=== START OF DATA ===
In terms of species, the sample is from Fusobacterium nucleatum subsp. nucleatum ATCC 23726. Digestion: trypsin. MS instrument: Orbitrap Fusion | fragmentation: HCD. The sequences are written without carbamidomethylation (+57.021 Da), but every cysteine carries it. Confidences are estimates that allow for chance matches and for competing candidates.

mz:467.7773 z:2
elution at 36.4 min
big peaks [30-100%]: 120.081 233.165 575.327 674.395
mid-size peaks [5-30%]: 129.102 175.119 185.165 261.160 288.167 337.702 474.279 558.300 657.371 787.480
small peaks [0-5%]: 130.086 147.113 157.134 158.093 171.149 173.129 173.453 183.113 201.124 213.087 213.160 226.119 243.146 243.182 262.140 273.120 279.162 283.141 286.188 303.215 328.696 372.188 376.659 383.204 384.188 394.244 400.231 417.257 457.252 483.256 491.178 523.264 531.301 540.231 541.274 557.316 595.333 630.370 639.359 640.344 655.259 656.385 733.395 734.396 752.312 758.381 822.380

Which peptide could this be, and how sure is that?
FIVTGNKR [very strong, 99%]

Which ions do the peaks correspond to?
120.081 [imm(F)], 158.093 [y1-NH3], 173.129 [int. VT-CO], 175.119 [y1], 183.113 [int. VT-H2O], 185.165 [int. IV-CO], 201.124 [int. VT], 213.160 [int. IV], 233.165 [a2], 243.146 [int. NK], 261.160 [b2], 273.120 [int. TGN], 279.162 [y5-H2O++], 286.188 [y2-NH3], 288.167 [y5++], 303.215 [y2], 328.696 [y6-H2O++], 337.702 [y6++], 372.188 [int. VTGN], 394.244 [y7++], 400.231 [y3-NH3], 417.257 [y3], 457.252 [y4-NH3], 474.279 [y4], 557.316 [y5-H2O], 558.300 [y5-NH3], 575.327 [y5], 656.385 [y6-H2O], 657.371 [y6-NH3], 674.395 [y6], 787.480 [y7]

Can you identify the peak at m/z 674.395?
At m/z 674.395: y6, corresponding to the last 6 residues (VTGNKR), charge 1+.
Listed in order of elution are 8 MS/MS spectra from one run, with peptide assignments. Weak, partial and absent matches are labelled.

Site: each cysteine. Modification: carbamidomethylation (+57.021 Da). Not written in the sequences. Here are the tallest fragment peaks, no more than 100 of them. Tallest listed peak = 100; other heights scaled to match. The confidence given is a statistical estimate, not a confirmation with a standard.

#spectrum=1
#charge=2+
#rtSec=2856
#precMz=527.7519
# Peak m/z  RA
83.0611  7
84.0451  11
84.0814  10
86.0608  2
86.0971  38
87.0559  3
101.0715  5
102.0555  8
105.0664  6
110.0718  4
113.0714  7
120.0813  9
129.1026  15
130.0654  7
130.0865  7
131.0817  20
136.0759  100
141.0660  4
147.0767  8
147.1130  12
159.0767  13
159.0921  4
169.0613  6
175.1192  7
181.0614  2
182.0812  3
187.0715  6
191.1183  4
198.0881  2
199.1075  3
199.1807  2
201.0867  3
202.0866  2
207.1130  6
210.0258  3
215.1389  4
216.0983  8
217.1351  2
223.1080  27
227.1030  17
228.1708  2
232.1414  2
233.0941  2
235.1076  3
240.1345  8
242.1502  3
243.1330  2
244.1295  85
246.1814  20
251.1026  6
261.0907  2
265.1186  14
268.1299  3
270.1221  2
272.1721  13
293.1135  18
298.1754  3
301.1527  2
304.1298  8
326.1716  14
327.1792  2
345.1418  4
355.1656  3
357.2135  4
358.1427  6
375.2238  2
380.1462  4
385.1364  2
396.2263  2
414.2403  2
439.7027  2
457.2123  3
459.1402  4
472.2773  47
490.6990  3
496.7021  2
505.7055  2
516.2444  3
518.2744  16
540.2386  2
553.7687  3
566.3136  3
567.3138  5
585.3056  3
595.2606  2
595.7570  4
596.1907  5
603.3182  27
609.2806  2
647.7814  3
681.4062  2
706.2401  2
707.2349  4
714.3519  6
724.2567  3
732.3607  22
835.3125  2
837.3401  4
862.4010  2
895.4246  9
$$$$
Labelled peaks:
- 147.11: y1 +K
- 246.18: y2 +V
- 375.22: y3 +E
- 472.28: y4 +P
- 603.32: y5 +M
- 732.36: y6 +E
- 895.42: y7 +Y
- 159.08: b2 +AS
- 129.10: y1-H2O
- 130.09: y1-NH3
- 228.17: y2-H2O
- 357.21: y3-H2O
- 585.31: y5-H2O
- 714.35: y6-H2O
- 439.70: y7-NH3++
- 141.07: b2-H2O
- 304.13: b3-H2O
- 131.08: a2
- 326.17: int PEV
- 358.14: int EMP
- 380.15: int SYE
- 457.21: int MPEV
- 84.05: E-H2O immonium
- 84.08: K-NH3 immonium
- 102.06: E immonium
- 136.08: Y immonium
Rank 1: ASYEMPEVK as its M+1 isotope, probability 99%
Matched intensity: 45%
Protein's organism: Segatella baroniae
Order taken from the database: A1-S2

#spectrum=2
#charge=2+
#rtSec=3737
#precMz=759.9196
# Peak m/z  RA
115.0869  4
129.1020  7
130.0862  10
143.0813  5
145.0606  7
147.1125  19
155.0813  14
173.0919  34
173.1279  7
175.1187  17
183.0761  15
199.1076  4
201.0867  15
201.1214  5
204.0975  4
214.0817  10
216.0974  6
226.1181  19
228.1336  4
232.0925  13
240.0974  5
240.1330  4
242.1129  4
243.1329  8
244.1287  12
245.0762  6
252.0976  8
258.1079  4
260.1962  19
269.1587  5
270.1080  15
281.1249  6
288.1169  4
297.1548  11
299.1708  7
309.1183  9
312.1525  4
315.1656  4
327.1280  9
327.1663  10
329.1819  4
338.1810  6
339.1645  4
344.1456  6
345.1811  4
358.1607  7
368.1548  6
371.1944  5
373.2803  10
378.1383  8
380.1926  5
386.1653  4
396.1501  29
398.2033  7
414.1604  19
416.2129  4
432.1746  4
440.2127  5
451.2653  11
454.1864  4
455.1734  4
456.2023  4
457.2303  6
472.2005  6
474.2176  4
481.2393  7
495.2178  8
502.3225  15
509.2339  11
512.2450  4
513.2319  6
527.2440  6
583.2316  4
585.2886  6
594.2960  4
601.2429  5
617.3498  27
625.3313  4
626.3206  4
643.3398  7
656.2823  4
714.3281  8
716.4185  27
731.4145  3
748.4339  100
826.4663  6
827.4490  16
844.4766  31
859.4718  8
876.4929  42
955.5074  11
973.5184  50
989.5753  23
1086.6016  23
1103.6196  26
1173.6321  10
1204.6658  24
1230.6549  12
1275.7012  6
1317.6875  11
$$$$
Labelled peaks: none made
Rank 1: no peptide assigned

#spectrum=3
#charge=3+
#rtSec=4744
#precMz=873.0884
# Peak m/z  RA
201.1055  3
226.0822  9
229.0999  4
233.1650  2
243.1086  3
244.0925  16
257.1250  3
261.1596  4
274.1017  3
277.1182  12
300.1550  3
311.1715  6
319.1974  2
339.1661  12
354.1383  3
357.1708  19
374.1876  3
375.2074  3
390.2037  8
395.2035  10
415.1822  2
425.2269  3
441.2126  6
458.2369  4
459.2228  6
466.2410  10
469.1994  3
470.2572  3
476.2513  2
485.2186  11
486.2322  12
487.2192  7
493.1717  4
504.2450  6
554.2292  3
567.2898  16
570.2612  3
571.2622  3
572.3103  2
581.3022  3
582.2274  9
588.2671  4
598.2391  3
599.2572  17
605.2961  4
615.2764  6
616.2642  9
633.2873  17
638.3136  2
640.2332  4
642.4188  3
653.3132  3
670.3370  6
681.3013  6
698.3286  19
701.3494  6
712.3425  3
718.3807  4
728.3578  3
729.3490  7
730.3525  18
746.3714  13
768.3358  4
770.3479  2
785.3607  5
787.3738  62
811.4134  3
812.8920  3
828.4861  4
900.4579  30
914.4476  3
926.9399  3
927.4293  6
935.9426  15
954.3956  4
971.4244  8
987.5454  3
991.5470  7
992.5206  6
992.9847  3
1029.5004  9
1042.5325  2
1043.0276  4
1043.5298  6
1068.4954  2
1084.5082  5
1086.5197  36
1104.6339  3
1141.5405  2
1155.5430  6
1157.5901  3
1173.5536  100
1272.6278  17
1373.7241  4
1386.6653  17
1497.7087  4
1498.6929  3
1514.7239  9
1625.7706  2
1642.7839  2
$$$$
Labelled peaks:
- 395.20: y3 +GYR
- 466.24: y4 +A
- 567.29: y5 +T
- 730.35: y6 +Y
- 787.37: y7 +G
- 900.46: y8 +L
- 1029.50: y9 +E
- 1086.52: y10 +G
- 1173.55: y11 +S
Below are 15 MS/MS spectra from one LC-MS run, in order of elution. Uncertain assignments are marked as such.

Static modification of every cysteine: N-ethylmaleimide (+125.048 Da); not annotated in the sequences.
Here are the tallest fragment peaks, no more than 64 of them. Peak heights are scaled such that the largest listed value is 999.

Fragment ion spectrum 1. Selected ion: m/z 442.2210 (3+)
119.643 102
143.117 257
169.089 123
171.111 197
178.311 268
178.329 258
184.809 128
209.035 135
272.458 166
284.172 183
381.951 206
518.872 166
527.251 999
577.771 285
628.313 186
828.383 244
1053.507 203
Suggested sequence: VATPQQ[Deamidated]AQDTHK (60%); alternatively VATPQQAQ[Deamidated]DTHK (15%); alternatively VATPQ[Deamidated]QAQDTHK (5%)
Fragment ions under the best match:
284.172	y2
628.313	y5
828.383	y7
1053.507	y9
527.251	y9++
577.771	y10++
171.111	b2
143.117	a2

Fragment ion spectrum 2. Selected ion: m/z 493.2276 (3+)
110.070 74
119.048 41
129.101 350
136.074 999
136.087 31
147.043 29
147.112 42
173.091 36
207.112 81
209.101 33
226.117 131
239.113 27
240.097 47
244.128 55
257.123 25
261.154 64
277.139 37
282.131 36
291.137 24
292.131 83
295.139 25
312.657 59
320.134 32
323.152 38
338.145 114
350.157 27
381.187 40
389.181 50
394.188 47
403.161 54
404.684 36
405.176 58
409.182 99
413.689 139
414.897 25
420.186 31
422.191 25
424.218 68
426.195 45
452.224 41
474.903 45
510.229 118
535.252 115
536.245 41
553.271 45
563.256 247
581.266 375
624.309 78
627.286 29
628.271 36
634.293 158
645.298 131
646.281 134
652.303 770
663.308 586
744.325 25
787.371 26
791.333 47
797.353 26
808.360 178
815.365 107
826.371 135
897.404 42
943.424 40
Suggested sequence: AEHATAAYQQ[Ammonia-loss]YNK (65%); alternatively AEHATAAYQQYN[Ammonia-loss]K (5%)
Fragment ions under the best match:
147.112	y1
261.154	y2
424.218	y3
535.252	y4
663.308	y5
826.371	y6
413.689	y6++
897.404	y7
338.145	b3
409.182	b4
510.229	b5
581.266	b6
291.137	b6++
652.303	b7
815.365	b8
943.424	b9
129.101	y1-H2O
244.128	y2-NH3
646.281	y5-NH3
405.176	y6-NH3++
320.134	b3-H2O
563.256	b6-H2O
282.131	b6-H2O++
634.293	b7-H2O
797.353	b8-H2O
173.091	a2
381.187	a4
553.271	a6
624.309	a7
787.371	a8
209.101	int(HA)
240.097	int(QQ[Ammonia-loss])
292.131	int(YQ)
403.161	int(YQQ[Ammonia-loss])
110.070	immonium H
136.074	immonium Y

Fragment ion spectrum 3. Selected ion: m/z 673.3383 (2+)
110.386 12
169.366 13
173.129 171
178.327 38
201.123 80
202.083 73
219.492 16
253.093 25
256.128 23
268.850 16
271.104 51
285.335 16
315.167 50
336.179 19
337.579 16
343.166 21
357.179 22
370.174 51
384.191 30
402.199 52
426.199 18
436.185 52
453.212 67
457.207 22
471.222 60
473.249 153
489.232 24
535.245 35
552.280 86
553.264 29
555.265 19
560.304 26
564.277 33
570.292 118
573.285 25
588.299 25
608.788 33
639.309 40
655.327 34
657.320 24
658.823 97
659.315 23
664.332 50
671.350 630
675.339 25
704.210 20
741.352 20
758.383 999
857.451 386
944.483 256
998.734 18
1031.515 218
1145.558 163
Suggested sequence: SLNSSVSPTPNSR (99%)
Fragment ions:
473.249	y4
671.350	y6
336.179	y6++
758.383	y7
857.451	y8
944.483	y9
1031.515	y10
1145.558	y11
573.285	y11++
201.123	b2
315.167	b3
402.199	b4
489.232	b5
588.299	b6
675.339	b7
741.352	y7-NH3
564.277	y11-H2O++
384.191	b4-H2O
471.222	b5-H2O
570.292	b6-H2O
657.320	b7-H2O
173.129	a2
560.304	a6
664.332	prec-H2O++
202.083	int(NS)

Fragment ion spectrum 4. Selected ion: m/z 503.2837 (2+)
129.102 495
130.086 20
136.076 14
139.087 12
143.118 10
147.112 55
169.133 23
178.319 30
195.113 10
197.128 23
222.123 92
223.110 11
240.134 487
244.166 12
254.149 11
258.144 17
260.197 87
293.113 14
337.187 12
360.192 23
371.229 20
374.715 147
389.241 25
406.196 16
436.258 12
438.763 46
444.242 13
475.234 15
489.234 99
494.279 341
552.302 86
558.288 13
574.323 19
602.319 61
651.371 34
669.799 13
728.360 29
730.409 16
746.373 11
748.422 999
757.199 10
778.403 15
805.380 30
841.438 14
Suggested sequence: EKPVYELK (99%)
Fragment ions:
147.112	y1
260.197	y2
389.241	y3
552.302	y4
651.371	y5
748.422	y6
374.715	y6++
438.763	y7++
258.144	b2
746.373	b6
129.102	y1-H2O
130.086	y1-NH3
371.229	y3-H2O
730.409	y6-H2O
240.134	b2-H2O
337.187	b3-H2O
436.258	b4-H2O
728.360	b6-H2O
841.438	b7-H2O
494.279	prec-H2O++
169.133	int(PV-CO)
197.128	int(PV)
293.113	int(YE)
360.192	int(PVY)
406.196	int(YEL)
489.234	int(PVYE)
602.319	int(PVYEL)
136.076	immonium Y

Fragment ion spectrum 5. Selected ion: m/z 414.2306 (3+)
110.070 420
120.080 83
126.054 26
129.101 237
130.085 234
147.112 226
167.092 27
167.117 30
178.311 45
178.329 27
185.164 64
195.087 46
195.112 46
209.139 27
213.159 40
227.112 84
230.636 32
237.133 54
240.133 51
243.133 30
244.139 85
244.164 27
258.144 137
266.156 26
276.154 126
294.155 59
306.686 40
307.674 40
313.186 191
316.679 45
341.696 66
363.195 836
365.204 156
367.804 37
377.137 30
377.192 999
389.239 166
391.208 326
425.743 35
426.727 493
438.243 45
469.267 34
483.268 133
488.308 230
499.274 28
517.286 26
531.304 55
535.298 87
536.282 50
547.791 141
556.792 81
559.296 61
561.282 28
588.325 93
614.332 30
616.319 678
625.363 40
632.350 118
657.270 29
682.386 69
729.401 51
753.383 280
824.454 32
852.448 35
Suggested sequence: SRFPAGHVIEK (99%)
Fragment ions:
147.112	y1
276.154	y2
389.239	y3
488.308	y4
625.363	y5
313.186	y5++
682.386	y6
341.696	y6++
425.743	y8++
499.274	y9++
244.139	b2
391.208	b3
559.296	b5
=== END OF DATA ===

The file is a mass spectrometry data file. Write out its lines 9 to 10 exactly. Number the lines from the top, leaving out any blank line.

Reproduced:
Which ions do the peaks correspond to?
120.081 [imm(F)], 158.093 [y1-NH3], 173.129 [int. VT-CO], 175.119 [y1], 183.113 [int. VT-H2O], 185.165 [int. IV-CO], 201.124 [int. VT], 213.160 [int. IV], 233.165 [a2], 243.146 [int. NK], 261.160 [b2], 273.120 [int. TGN], 279.162 [y5-H2O++], 286.188 [y2-NH3], 288.167 [y5++], 303.215 [y2], 328.696 [y6-H2O++], 337.702 [y6++], 372.188 [int. VTGN], 394.244 [y7++], 400.231 [y3-NH3], 417.257 [y3], 457.252 [y4-NH3], 474.279 [y4], 557.316 [y5-H2O], 558.300 [y5-NH3], 575.327 [y5], 656.385 [y6-H2O], 657.371 [y6-NH3], 674.395 [y6], 787.480 [y7]